In one scene, Adam Sandler, who plays the kindhearted son of Satan, learns how to eat with the help of a talking dog. What does he learn to eat with?
Popeyes fried chicken. And the large takeout box of it sits in the center of the shot. Even a big K-mart bag makes a small cameo, as well.
The scene concludes with Nicky proclaiming how awesome Popeyes chicken is. Not subtle in the least, but the scene is something fans continue to quote to this day.
5. “I Will Not Bow to Any Sponsor” (Wayne’s World):
Is it any less shameful when a movie calls itself out on its attempts to advertise?
Few films are able to make fun of themselves about their blatant attempts to advertise. But the first ‘Wayne’s World’ film provided a plot where it was possible to do so.
Wayne and Garth sell their public access show to a big-time TV producer. In the build-up to the climax, the producer confronts Wayne and Garth about their contract. They agreed to air an interview with the show’s new sponsor, but Wayne insists otherwise.
What follows is a satirical scene of obvious advertisements all surrounding Wayne’s opposition. While opening up a box of Pizza Hut, Wayne proclaims, “I will not bow to any sponsor.”
Wayne goes on to explain that he doesn’t believe in “selling out” while holding a bag of Doritos and drinking a Pepsi. Garth also gives his two cents on the idea of selling out while clad in Reebok gear from head to toe.
6. Heineken (James Bond Franchise):
The character James Bond has always had an affinity for dry martinis. This trait has inspired fans of the franchise to become martini drinkers for decades. But over the years, James Bond has dabbled in other commercial alcoholic drinks.
In 1997, the famous film franchise partnered up with the Dutch beer company, Heineken. Heineken has advertised the James Bond films since 1997’s ‘Tomorrow Never Knows.’ The ads have always been over the top, contributing to the promotional side of the Bond franchise.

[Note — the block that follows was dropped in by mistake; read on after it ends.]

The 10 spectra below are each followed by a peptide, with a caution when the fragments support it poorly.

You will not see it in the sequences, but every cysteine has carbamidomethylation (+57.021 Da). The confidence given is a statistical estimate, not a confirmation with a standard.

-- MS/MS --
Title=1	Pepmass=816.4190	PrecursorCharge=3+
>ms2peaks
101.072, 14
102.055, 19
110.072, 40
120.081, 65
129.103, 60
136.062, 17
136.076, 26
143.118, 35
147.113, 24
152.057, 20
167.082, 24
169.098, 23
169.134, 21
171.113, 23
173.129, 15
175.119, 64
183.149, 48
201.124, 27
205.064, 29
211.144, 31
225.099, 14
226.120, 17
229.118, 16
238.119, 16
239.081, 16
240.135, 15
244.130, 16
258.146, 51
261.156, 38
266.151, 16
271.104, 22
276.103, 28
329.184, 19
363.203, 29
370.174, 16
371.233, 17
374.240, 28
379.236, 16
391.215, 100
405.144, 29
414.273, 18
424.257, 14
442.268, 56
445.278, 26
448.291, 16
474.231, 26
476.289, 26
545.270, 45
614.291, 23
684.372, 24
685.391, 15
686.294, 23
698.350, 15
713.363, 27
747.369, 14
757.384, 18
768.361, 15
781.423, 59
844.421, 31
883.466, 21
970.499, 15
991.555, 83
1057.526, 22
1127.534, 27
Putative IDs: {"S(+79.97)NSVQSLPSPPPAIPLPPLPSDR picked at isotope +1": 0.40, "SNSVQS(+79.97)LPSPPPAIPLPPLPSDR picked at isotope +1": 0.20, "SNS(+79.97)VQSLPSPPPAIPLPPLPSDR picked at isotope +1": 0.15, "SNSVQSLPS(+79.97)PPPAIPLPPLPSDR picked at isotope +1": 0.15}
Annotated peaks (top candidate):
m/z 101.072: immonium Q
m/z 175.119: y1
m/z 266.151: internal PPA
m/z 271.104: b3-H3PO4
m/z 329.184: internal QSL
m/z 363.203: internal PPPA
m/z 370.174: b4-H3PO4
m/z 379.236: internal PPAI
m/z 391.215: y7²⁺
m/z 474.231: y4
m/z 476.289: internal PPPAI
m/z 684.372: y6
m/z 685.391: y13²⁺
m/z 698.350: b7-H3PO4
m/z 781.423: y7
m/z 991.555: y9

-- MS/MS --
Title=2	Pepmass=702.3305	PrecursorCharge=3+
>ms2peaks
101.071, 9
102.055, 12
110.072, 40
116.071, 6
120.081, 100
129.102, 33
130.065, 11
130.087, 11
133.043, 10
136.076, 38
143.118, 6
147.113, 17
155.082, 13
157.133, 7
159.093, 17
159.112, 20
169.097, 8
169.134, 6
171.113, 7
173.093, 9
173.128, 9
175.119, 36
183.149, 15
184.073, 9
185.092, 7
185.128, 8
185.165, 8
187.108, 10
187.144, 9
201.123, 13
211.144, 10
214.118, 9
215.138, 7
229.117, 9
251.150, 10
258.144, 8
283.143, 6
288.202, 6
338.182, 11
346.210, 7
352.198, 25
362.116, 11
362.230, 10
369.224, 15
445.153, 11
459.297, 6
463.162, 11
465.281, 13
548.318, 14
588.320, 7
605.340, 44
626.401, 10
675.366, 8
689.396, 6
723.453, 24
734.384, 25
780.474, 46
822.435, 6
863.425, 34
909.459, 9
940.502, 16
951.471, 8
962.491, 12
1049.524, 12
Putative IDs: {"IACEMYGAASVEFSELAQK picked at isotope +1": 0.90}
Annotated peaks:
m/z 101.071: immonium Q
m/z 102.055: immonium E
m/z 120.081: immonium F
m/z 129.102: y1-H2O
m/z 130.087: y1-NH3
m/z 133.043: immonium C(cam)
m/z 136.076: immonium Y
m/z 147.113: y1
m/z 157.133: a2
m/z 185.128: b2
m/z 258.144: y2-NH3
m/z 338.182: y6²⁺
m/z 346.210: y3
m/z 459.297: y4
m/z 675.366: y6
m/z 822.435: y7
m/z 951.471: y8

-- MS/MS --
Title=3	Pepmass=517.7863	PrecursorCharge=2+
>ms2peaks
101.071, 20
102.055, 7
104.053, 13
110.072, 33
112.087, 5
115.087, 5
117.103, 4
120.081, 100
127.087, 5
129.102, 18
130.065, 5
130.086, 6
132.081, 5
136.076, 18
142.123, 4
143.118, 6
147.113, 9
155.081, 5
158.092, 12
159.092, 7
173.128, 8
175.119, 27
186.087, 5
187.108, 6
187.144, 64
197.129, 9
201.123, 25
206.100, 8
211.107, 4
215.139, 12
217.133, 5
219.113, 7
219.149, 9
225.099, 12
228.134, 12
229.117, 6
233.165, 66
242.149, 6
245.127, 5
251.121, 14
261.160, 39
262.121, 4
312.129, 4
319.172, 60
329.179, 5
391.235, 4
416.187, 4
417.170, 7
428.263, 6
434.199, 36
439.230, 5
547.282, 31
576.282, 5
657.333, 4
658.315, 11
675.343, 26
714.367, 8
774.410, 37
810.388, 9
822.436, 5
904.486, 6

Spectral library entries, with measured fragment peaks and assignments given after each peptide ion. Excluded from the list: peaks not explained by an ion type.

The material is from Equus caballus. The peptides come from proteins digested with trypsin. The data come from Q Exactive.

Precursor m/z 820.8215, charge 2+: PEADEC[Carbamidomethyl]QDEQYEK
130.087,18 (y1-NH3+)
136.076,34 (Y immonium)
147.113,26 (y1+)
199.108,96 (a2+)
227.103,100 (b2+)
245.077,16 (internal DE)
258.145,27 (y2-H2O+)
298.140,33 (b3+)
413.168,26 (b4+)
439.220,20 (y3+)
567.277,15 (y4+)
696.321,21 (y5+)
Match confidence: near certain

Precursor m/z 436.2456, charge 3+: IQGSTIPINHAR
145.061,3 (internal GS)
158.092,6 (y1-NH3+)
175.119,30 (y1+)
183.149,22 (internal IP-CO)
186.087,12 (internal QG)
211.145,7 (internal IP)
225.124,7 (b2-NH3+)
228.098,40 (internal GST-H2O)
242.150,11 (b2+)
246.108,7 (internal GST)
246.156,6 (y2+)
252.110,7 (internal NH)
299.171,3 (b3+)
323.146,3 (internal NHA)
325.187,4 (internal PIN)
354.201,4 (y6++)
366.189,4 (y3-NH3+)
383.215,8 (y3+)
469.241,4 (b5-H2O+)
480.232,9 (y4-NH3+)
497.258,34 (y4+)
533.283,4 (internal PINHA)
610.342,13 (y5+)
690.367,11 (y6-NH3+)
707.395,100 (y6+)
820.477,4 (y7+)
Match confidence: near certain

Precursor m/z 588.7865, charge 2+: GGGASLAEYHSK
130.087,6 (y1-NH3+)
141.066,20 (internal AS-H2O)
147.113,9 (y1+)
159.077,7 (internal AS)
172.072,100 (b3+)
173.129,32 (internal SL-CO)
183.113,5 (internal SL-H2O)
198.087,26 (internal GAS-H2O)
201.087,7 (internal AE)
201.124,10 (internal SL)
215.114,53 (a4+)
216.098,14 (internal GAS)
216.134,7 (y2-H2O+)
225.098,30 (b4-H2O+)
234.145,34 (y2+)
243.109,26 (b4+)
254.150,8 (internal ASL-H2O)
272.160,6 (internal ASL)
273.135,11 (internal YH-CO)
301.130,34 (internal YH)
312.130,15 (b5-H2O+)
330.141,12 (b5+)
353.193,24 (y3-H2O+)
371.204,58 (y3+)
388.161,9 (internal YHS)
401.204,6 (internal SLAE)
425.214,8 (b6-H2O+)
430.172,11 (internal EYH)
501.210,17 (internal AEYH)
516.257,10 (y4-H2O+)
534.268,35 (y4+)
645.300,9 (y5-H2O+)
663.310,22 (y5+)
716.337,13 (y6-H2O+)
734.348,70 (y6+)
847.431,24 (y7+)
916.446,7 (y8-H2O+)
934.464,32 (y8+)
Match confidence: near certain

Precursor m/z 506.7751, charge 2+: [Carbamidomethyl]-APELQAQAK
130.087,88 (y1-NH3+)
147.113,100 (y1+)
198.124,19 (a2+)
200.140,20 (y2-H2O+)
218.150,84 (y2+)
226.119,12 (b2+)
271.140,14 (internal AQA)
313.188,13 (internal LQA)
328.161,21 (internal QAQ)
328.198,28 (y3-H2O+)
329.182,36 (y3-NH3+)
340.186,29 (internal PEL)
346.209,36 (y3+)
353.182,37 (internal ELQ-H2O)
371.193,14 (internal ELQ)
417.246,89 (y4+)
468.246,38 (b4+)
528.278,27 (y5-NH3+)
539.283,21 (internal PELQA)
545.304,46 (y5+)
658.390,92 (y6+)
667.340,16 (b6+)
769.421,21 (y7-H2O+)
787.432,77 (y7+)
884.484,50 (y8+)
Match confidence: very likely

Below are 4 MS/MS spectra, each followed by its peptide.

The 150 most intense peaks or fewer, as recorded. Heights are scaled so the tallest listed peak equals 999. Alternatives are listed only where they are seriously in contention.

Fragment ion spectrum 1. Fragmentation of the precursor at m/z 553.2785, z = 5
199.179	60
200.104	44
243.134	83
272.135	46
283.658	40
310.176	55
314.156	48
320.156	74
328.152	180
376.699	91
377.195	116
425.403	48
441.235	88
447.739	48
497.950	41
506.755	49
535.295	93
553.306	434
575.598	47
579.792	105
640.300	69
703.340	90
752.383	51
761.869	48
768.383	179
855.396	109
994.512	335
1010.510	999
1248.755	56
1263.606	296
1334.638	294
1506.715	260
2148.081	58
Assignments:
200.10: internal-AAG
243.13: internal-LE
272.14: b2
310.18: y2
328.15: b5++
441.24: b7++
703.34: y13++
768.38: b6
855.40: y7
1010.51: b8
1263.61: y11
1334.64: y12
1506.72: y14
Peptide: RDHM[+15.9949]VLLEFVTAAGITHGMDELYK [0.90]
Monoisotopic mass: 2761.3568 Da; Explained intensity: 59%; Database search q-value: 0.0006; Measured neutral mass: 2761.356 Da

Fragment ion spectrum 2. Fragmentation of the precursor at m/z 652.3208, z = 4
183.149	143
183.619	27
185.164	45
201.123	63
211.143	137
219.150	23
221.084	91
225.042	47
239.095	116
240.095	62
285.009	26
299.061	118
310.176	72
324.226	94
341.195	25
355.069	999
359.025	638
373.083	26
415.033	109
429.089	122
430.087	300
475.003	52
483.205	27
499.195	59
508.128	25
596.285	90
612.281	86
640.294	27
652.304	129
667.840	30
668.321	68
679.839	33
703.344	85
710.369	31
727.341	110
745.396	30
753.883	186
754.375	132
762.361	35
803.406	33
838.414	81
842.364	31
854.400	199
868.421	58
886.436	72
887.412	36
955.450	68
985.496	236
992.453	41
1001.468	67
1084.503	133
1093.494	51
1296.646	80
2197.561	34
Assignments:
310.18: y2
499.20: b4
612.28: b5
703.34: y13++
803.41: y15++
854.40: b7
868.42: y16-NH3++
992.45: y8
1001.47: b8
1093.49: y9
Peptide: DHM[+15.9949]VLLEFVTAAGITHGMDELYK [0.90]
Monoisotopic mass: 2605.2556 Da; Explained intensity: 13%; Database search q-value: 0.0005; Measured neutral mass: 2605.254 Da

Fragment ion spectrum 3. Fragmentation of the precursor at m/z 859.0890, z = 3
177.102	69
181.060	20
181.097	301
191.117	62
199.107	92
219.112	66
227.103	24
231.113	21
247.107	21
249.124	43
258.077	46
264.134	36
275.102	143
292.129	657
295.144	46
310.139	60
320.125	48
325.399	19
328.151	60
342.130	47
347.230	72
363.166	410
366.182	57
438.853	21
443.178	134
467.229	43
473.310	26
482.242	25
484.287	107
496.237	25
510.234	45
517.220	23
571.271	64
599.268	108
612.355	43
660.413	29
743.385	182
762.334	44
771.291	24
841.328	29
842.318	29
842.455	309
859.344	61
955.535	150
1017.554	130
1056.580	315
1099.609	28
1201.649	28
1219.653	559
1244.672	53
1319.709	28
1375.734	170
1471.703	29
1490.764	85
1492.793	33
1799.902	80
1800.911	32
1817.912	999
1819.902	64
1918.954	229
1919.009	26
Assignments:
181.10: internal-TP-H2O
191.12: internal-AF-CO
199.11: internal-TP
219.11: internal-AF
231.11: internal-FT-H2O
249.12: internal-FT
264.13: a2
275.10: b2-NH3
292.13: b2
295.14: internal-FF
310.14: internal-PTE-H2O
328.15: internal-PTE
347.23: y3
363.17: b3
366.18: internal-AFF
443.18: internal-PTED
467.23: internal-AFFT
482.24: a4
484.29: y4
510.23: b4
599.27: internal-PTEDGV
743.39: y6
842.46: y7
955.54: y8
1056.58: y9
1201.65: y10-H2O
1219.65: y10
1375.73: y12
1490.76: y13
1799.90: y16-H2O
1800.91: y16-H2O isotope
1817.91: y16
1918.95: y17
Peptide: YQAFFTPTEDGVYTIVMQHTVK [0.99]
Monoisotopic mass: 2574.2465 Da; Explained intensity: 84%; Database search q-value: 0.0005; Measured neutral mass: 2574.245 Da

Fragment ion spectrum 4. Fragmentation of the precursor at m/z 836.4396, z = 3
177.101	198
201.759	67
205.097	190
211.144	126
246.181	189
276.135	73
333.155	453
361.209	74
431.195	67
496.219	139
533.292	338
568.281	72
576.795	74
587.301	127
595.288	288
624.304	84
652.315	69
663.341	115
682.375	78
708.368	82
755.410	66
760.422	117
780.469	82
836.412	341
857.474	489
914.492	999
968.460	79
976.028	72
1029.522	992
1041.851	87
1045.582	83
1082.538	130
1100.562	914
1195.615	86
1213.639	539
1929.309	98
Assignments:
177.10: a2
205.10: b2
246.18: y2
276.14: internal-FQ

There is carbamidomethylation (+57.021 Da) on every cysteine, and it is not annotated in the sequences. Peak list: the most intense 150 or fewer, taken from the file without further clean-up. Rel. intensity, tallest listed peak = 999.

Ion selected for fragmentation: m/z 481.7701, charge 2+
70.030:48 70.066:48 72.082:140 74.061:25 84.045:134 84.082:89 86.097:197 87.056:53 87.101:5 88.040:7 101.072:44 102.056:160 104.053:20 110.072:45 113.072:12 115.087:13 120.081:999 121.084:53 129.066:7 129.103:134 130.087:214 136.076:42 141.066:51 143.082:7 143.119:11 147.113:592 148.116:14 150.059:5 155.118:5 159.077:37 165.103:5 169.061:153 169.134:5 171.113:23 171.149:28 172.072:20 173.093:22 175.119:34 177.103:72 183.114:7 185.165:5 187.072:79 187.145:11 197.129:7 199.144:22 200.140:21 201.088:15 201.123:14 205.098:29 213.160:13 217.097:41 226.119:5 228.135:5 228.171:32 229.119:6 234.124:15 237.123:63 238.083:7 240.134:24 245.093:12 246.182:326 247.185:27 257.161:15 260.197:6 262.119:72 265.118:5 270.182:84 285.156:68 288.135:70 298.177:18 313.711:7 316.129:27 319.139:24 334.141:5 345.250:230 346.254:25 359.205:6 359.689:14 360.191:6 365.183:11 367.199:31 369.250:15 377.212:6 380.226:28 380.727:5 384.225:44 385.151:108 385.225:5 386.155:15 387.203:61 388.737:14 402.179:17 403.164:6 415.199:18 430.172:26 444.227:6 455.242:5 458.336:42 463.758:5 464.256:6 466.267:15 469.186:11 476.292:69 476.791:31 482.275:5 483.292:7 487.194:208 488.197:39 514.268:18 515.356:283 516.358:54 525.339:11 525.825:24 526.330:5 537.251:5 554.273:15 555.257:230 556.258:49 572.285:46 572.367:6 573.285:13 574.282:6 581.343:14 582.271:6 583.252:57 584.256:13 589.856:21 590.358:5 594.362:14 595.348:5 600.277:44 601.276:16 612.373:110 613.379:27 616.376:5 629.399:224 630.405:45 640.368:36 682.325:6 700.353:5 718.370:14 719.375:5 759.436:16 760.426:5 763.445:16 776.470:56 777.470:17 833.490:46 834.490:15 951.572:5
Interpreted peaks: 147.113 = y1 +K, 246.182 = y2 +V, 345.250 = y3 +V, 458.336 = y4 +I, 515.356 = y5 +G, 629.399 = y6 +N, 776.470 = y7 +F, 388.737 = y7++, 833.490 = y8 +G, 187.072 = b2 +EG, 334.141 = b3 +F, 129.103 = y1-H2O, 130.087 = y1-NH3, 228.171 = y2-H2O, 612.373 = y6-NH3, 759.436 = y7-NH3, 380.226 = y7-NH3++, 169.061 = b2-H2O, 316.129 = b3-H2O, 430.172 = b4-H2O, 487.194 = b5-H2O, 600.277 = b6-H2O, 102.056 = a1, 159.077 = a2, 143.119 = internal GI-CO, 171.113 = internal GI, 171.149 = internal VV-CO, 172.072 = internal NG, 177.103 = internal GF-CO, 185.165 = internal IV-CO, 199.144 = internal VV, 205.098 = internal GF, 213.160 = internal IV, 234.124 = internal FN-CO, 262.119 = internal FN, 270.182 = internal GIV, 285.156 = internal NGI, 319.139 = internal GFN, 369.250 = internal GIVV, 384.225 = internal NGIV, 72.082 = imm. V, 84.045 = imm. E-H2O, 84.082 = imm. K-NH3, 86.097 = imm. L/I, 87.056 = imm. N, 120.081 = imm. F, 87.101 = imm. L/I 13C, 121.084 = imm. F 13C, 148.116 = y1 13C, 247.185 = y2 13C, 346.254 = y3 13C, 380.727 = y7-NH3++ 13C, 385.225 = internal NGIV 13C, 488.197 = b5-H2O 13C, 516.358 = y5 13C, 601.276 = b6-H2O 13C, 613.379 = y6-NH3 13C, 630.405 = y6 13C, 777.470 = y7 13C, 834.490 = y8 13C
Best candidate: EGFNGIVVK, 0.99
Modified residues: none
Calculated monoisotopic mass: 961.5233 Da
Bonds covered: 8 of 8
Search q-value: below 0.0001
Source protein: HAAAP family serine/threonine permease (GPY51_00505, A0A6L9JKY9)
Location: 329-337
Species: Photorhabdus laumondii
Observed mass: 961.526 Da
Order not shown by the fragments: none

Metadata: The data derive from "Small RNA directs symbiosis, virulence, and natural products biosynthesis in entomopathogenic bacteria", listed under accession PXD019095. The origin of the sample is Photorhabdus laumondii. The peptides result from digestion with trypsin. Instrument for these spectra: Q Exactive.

But Bond himself never drank the Dutch beer until 2012’s ‘Skyfall.’ In one scene, while James Bond is in bed cuddled up with his latest love interest, he drinks a Heineken.
For any fan who has ever wished to be like James Bond, this scene is definitely inspirational. At least that’s the kind of association Heineken had intended to portray.
The Power of Product Placement in Movies:
If you’ve ever watched a movie and noticed an advertisement, you may have reacted one of a couple of ways.
You may have hardly noticed or didn’t care all too much. You could’ve felt preyed upon as a consumer or felt the ad ruined the experience. Or, you may have thought to yourself, “Wow. That was actually a great instance of advertising.”
Product placement in movies allows companies to reach a worldwide audience. Depending on how big the film is, these audiences can reach into the millions.
When characters we love use certain products, we’re more inclined to buy them. But there are other lots of other innovative and clever ways to advertise in movies – and beyond. If you’re in need of some inspiration, check out more advertising news and ideas.